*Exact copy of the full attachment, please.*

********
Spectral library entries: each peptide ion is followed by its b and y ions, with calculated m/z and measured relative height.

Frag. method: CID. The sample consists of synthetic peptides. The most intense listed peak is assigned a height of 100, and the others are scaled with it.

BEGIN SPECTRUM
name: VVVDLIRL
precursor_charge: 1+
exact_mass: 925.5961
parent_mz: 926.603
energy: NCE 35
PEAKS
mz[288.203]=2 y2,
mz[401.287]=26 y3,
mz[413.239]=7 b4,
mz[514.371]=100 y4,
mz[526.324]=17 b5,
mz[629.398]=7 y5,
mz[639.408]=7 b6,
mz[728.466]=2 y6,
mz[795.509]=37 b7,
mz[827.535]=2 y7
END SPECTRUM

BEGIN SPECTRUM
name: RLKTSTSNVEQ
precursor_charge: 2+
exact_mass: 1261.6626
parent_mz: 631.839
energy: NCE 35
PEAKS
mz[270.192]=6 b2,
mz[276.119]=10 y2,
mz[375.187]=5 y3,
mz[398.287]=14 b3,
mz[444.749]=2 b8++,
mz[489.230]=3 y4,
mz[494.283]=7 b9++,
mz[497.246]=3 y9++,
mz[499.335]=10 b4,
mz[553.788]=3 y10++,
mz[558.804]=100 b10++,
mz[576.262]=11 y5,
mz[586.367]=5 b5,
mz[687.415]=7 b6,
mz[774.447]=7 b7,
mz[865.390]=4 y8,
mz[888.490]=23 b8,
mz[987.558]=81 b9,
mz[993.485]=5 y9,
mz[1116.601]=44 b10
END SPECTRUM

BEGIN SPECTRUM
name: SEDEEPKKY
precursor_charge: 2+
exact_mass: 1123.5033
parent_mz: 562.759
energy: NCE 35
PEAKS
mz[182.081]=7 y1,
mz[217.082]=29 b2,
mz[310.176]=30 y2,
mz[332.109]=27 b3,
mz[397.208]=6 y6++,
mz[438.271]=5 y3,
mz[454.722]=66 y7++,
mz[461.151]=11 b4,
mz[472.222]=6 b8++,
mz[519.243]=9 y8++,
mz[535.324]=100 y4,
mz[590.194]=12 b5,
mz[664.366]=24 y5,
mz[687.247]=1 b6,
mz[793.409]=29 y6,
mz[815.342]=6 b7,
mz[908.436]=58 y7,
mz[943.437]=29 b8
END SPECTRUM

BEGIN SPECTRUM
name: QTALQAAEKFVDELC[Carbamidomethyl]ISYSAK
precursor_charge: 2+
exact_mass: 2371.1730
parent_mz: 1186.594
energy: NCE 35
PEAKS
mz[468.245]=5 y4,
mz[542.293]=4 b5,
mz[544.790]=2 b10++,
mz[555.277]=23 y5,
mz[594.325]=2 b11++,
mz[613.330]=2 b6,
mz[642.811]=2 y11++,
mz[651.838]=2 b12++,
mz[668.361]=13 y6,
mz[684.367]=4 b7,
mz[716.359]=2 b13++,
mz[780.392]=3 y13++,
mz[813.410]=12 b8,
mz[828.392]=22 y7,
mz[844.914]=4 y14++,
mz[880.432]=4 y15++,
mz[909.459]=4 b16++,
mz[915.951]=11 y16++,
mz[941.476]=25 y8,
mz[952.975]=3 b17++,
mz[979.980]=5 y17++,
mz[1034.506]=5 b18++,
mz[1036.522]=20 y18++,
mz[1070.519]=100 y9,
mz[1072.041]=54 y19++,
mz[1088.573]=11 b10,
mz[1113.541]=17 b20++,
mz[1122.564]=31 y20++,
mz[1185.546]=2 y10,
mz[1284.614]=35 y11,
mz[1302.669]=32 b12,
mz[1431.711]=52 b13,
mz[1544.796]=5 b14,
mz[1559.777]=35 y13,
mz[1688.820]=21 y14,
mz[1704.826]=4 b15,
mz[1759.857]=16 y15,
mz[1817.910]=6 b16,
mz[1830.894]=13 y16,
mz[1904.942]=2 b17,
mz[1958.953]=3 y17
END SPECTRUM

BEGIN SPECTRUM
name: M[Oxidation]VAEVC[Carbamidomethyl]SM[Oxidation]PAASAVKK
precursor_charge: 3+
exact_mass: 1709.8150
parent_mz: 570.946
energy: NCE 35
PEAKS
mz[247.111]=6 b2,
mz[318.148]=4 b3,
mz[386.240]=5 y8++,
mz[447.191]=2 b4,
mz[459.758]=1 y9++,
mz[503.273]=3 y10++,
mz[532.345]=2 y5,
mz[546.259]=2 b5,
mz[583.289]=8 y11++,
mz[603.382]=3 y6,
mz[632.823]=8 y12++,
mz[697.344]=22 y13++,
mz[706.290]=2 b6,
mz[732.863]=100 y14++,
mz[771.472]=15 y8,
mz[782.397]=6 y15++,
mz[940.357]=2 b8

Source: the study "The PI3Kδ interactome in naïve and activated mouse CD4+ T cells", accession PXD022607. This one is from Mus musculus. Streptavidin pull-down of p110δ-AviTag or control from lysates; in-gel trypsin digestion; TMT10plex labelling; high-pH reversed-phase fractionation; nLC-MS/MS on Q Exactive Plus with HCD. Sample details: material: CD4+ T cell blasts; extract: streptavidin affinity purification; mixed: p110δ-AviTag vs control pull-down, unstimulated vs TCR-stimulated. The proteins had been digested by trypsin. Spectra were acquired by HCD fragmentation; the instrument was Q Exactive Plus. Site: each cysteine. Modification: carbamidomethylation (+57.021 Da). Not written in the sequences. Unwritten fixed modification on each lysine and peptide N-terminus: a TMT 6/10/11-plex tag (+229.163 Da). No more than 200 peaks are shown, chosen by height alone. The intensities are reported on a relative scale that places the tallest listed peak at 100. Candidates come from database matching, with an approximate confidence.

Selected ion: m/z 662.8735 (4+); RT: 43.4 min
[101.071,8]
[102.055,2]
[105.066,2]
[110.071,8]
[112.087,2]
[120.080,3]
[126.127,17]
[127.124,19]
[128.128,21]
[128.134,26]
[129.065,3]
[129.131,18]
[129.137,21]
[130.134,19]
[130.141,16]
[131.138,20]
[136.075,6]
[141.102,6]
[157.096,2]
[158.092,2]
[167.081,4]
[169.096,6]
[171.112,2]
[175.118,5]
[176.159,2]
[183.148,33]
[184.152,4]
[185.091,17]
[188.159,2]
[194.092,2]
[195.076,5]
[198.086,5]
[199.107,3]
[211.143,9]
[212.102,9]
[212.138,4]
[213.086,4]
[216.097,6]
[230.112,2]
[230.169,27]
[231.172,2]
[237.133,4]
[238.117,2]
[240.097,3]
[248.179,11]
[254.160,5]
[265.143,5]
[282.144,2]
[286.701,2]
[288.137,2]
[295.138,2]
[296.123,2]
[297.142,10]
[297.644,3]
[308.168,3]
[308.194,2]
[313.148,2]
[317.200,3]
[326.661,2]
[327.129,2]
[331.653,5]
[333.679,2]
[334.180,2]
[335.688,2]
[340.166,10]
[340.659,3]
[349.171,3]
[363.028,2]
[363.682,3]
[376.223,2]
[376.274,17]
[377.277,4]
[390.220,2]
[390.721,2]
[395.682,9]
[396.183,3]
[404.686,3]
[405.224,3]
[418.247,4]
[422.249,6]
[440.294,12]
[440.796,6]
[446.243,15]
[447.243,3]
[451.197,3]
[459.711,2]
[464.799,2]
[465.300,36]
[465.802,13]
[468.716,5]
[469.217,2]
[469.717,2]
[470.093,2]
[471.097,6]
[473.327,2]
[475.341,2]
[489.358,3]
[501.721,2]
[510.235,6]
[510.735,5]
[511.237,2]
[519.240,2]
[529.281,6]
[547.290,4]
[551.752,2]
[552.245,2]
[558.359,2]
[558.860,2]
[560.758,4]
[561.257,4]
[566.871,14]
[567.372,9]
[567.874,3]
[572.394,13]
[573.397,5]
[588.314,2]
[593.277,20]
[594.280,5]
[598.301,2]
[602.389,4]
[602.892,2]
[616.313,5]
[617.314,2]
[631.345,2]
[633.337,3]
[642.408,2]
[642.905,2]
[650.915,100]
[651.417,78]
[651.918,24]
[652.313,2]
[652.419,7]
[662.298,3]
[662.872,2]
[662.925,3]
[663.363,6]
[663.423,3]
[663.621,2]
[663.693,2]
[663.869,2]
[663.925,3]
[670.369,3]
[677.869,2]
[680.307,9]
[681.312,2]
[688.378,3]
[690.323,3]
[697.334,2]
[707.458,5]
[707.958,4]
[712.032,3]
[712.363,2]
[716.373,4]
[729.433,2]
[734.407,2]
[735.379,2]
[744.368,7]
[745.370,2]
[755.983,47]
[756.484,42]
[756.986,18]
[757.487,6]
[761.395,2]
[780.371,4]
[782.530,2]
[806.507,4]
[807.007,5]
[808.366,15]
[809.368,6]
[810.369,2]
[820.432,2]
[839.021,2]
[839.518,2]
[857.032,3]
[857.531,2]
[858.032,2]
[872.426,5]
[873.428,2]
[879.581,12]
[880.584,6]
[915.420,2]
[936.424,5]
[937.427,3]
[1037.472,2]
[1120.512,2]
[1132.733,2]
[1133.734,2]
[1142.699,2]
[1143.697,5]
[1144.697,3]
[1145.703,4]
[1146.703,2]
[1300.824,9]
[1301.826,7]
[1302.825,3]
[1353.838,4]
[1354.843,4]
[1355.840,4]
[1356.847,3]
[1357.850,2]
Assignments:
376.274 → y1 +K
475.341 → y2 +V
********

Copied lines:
Spectral library entries: each peptide ion is followed by its b and y ions, with calculated m/z and measured relative height.

Frag. method: CID. The sample consists of synthetic peptides. The most intense listed peak is assigned a height of 100, and the others are scaled with it.

BEGIN SPECTRUM
name: VVVDLIRL
precursor_charge: 1+
exact_mass: 925.5961
parent_mz: 926.603
energy: NCE 35
PEAKS
mz[288.203]=2 y2,
mz[401.287]=26 y3,
mz[413.239]=7 b4,
mz[514.371]=100 y4,
mz[526.324]=17 b5,
mz[629.398]=7 y5,
mz[639.408]=7 b6,
mz[728.466]=2 y6,
mz[795.509]=37 b7,
mz[827.535]=2 y7
END SPECTRUM

BEGIN SPECTRUM
name: RLKTSTSNVEQ
precursor_charge: 2+
exact_mass: 1261.6626
parent_mz: 631.839
energy: NCE 35
PEAKS
mz[270.192]=6 b2,
mz[276.119]=10 y2,
mz[375.187]=5 y3,
mz[398.287]=14 b3,
mz[444.749]=2 b8++,
mz[489.230]=3 y4,
mz[494.283]=7 b9++,
mz[497.246]=3 y9++,
mz[499.335]=10 b4,
mz[553.788]=3 y10++,
mz[558.804]=100 b10++,
mz[576.262]=11 y5,
mz[586.367]=5 b5,
mz[687.415]=7 b6,
mz[774.447]=7 b7,
mz[865.390]=4 y8,
mz[888.490]=23 b8,
mz[987.558]=81 b9,
mz[993.485]=5 y9,
mz[1116.601]=44 b10
END SPECTRUM

BEGIN SPECTRUM
name: SEDEEPKKY
precursor_charge: 2+
exact_mass: 1123.5033
parent_mz: 562.759
energy: NCE 35
PEAKS
mz[182.081]=7 y1,
mz[217.082]=29 b2,
mz[310.176]=30 y2,
mz[332.109]=27 b3,
mz[397.208]=6 y6++,
mz[438.271]=5 y3,
mz[454.722]=66 y7++,
mz[461.151]=11 b4,
mz[472.222]=6 b8++,
mz[519.243]=9 y8++,
mz[535.324]=100 y4,
mz[590.194]=12 b5,
mz[664.366]=24 y5,
mz[687.247]=1 b6,
mz[793.409]=29 y6,
mz[815.342]=6 b7,
mz[908.436]=58 y7,
mz[943.437]=29 b8
END SPECTRUM

BEGIN SPECTRUM
name: QTALQAAEKFVDELC[Carbamidomethyl]ISYSAK
precursor_charge: 2+
exact_mass: 2371.1730
parent_mz: 1186.594
energy: NCE 35
PEAKS
mz[468.245]=5 y4,
mz[542.293]=4 b5,
mz[544.790]=2 b10++,
mz[555.277]=23 y5,
mz[594.325]=2 b11++,
mz[613.330]=2 b6,
mz[642.811]=2 y11++,
mz[651.838]=2 b12++,
mz[668.361]=13 y6,
mz[684.367]=4 b7,
mz[716.359]=2 b13++,
mz[780.392]=3 y13++,
mz[813.410]=12 b8,
mz[828.392]=22 y7,
mz[844.914]=4 y14++,
mz[880.432]=4 y15++,
mz[909.459]=4 b16++,
mz[915.951]=11 y16++,
mz[941.476]=25 y8,
mz[952.975]=3 b17++,
mz[979.980]=5 y17++,
mz[1034.506]=5 b18++,
mz[1036.522]=20 y18++,
mz[1070.519]=100 y9,
mz[1072.041]=54 y19++,
mz[1088.573]=11 b10,
mz[1113.541]=17 b20++,
mz[1122.564]=31 y20++,
mz[1185.546]=2 y10,
mz[1284.614]=35 y11,
mz[1302.669]=32 b12,
mz[1431.711]=52 b13,
mz[1544.796]=5 b14,
mz[1559.777]=35 y13,
mz[1688.820]=21 y14,
mz[1704.826]=4 b15,
mz[1759.857]=16 y15,
mz[1817.910]=6 b16,
mz[1830.894]=13 y16,
mz[1904.942]=2 b17,
mz[1958.953]=3 y17
END SPECTRUM

BEGIN SPECTRUM
name: M[Oxidation]VAEVC[Carbamidomethyl]SM[Oxidation]PAASAVKK
precursor_charge: 3+
exact_mass: 1709.8150
parent_mz: 570.946
energy: NCE 35
PEAKS
mz[247.111]=6 b2,
mz[318.148]=4 b3,
mz[386.240]=5 y8++,
mz[447.191]=2 b4,
mz[459.758]=1 y9++,
mz[503.273]=3 y10++,
mz[532.345]=2 y5,
mz[546.259]=2 b5,
mz[583.289]=8 y11++,
mz[603.382]=3 y6,
mz[632.823]=8 y12++,
mz[697.344]=22 y13++,
mz[706.290]=2 b6,
mz[732.863]=100 y14++,
mz[771.472]=15 y8,
mz[782.397]=6 y15++,
mz[940.357]=2 b8

Source: the study "The PI3Kδ interactome in naïve and activated mouse CD4+ T cells", accession PXD022607. This one is from Mus musculus. Streptavidin pull-down of p110δ-AviTag or control from lysates; in-gel trypsin digestion; TMT10plex labelling; high-pH reversed-phase fractionation; nLC-MS/MS on Q Exactive Plus with HCD. Sample details: material: CD4+ T cell blasts; extract: streptavidin affinity purification; mixed: p110δ-AviTag vs control pull-down, unstimulated vs TCR-stimulated. The proteins had been digested by trypsin. Spectra were acquired by HCD fragmentation; the instrument was Q Exactive Plus. Site: each cysteine. Modification: carbamidomethylation (+57.021 Da). Not written in the sequences. Unwritten fixed modification on each lysine and peptide N-terminus: a TMT 6/10/11-plex tag (+229.163 Da). No more than 200 peaks are shown, chosen by height alone. The intensities are reported on a relative scale that places the tallest listed peak at 100. Candidates come from database matching, with an approximate confidence.

Selected ion: m/z 662.8735 (4+); RT: 43.4 min
[101.071,8]
[102.055,2]
[105.066,2]
[110.071,8]
[112.087,2]
[120.080,3]
[126.127,17]
[127.124,19]
[128.128,21]
[128.134,26]
[129.065,3]
[129.131,18]
[129.137,21]
[130.134,19]
[130.141,16]
[131.138,20]
[136.075,6]
[141.102,6]
[157.096,2]
[158.092,2]
[167.081,4]
[169.096,6]
[171.112,2]
[175.118,5]
[176.159,2]
[183.148,33]
[184.152,4]
[185.091,17]
[188.159,2]
[194.092,2]
[195.076,5]
[198.086,5]
[199.107,3]
[211.143,9]
[212.102,9]
[212.138,4]
[213.086,4]
[216.097,6]
[230.112,2]
[230.169,27]
[231.172,2]
[237.133,4]
[238.117,2]
[240.097,3]
[248.179,11]
[254.160,5]
[265.143,5]
[282.144,2]
[286.701,2]
[288.137,2]
[295.138,2]
[296.123,2]
[297.142,10]
[297.644,3]
[308.168,3]
[308.194,2]
[313.148,2]
[317.200,3]
[326.661,2]
[327.129,2]
[331.653,5]
[333.679,2]
[334.180,2]
[335.688,2]
[340.166,10]
[340.659,3]
[349.171,3]
[363.028,2]
[363.682,3]
[376.223,2]
[376.274,17]
[377.277,4]
[390.220,2]
[390.721,2]
[395.682,9]
[396.183,3]
[404.686,3]
[405.224,3]
[418.247,4]
[422.249,6]
[440.294,12]
[440.796,6]
[446.243,15]
[447.243,3]
[451.197,3]
[459.711,2]
[464.799,2]
[465.300,36]
[465.802,13]
[468.716,5]
[469.217,2]
[469.717,2]
[470.093,2]
[471.097,6]
[473.327,2]
[475.341,2]
[489.358,3]
[501.721,2]
[510.235,6]
[510.735,5]
[511.237,2]
[519.240,2]
[529.281,6]
[547.290,4]
[551.752,2]
[552.245,2]
[558.359,2]
[558.860,2]
[560.758,4]
[561.257,4]
[566.871,14]
[567.372,9]
[567.874,3]
[572.394,13]
[573.397,5]
[588.314,2]
[593.277,20]
[594.280,5]
[598.301,2]
[602.389,4]
[602.892,2]
[616.313,5]
[617.314,2]
[631.345,2]
[633.337,3]
[642.408,2]
[642.905,2]
[650.915,100]
[651.417,78]
[651.918,24]
[652.313,2]
[652.419,7]
[662.298,3]
[662.872,2]
[662.925,3]
[663.363,6]
[663.423,3]
[663.621,2]
[663.693,2]
[663.869,2]
[663.925,3]
[670.369,3]
[677.869,2]
[680.307,9]
[681.312,2]
[688.378,3]
[690.323,3]
[697.334,2]
[707.458,5]
[707.958,4]
[712.032,3]
[712.363,2]
[716.373,4]
[729.433,2]
[734.407,2]
[735.379,2]
[744.368,7]
[745.370,2]
[755.983,47]
[756.484,42]
[756.986,18]
[757.487,6]
[761.395,2]
[780.371,4]
[782.530,2]
[806.507,4]
[807.007,5]
[808.366,15]
[809.368,6]
[810.369,2]
[820.432,2]
[839.021,2]
[839.518,2]
[857.032,3]
[857.531,2]
[858.032,2]
[872.426,5]
[873.428,2]
[879.581,12]
[880.584,6]
[915.420,2]
[936.424,5]
[937.427,3]
[1037.472,2]
[1120.512,2]
[1132.733,2]
[1133.734,2]
[1142.699,2]
[1143.697,5]
[1144.697,3]
[1145.703,4]
[1146.703,2]
[1300.824,9]
[1301.826,7]
[1302.825,3]
[1353.838,4]
[1354.843,4]
[1355.840,4]
[1356.847,3]
[1357.850,2]
Assignments:
376.274 → y1 +K
475.341 → y2 +V